• The War on Neuroscience : Part 1 UPDATE 4: A correction video to this video is here: I made a serious misinterpretation of how Veritas48 was using the word "aboutness." UPDATE 3: Part 3 of this series is now up here: Part 2 of my series, "Split Brains, Split Souls," is now up: UPDATE: NEW ARTICLE ON THE BRAIN AND SPIRITUALITY: "Selective brain damage modulates human spirituality," at : --- Links to mentioned sites: Veritas48's video, "Why I Don't Believe in God: A Response to FatGerman***" : NOTE: Veritas48's video is no longer available. His channel was shut down (apparently by a hacker). In case you don't know what Mirror Neurons are: Intersubjectivity and Mirror Neurons VS Ramachandran: MIRROR NEURONS and imitation learning as the driving force behind "the great leap forward" in human evolution In case you don't know what Broca's area is: A couple of the tasks that artificial neural nets been successfully used for: Neural Networks for Medical and Psychiatric Diagnosis Speech-Recognition How part of a rat's brain learned to fly an F-22 fighter jet: PHILOSOPHICAL ZOMBIES Philosophical Zombies: Knock-down ...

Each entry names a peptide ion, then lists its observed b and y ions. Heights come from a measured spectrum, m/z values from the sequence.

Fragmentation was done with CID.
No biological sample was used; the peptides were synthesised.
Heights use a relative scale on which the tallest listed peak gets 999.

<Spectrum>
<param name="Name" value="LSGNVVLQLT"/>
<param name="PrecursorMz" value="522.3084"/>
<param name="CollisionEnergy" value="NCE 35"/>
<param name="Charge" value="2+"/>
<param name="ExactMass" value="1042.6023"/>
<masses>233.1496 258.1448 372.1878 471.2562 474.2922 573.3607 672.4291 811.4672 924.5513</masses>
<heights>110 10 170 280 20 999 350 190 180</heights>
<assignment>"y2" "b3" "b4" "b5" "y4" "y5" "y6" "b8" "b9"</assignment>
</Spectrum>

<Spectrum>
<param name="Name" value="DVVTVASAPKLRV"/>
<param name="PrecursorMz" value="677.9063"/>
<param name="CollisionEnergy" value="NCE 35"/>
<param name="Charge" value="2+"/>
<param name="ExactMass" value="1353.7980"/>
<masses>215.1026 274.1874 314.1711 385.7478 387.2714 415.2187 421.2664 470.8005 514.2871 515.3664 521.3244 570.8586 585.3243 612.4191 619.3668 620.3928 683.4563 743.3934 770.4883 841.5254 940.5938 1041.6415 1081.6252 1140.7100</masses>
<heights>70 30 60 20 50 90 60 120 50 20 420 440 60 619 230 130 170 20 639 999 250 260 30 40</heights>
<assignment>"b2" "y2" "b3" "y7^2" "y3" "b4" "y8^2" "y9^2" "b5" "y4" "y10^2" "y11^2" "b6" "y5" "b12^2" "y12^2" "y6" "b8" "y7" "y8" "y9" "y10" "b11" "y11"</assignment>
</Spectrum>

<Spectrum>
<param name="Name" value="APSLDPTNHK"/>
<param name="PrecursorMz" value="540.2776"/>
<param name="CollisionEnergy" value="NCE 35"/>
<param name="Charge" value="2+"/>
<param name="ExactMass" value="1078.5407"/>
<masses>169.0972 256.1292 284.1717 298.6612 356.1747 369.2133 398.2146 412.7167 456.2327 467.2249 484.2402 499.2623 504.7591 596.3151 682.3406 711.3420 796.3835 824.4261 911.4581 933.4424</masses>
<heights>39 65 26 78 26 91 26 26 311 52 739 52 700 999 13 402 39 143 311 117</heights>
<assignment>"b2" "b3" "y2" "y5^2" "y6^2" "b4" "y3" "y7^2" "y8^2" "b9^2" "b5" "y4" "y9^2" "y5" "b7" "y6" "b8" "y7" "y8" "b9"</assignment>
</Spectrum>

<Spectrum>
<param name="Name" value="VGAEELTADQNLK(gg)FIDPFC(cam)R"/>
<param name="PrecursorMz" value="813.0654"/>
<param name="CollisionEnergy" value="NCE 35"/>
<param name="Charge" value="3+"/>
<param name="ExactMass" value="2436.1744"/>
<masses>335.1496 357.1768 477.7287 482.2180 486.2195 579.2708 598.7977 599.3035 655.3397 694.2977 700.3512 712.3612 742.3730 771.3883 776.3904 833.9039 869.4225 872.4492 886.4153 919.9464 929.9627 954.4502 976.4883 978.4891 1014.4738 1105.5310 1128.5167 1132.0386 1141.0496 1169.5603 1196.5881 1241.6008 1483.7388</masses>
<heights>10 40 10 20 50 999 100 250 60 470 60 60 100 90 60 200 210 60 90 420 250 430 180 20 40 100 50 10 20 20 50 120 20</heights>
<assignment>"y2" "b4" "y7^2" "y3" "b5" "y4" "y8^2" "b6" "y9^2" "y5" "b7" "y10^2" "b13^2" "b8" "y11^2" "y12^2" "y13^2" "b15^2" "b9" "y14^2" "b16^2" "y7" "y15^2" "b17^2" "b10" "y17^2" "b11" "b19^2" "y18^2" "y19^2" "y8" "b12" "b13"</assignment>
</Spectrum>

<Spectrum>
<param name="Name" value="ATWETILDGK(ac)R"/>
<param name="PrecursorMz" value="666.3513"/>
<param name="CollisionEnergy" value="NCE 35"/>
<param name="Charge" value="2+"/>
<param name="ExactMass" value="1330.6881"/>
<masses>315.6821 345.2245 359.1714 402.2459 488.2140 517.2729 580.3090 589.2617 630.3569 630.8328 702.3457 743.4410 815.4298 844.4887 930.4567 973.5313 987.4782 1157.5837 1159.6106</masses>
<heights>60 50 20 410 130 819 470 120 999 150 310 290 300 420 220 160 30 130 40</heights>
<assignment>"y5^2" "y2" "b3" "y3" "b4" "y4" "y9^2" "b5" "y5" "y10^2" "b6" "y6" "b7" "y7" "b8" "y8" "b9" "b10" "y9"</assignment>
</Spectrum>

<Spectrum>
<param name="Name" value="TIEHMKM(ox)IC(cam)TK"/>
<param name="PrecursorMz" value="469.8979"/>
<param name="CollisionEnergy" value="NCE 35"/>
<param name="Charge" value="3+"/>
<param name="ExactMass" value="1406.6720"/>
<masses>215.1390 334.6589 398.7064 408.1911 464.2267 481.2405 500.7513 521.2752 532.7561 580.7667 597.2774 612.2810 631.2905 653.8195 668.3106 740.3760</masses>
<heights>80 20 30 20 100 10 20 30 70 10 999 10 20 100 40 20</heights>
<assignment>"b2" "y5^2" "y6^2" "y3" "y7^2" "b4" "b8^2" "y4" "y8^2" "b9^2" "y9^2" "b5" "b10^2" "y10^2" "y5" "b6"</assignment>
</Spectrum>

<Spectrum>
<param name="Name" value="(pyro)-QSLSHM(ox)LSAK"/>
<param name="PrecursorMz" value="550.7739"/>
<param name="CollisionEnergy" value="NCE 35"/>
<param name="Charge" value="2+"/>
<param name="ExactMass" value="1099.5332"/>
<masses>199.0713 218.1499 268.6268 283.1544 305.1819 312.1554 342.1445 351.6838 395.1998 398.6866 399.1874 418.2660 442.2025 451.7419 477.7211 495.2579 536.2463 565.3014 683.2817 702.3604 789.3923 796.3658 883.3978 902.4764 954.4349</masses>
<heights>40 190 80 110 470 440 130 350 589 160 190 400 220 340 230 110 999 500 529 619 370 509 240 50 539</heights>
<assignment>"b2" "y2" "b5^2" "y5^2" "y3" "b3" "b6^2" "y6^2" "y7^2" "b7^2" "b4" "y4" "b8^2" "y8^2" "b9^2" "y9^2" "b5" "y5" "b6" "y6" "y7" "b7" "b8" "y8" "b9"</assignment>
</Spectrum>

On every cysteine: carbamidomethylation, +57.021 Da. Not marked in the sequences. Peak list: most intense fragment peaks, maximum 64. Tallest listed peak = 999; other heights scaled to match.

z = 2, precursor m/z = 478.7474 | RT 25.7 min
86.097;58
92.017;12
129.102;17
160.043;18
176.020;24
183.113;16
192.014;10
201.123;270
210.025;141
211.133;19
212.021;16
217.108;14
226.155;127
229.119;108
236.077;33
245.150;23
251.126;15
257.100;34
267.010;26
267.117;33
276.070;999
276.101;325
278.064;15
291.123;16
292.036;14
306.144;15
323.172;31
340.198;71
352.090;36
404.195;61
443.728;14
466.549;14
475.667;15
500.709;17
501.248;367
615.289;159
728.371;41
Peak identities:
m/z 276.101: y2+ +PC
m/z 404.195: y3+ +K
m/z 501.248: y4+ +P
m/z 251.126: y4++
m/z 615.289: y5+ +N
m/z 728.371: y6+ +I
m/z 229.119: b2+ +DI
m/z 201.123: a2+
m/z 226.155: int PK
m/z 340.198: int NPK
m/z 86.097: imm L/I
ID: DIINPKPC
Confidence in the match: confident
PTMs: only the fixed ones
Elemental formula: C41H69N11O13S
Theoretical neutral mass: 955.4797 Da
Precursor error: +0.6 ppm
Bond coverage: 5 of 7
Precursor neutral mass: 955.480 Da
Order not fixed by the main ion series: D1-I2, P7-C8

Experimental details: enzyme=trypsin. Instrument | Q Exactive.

• Kavli Foundation: Introduction to Neuroscience Narrated by Alan Alda, this introduction to neuroscience gives us a brief overview of the field and illuminates some of the interesting questions being currently researched.
  • The Neuroscience of Emotions Google Tech Talks September 16, 2008 ABSTRACT The ability to recognize and work with different emotions is fundamental to psychological flexibility and well-being. Neuroscience has contributed to the understanding of the neural bases of emotion, emotion regulation, and emotional intelligence, and has begun to elucidate the brain mechanisms involved in emotion processing. Of great interest is the degree to which these mechanisms demonstrate neuroplasticity in both anatomical and functional levels of the brain. Speaker: Dr. Phillippe Goldin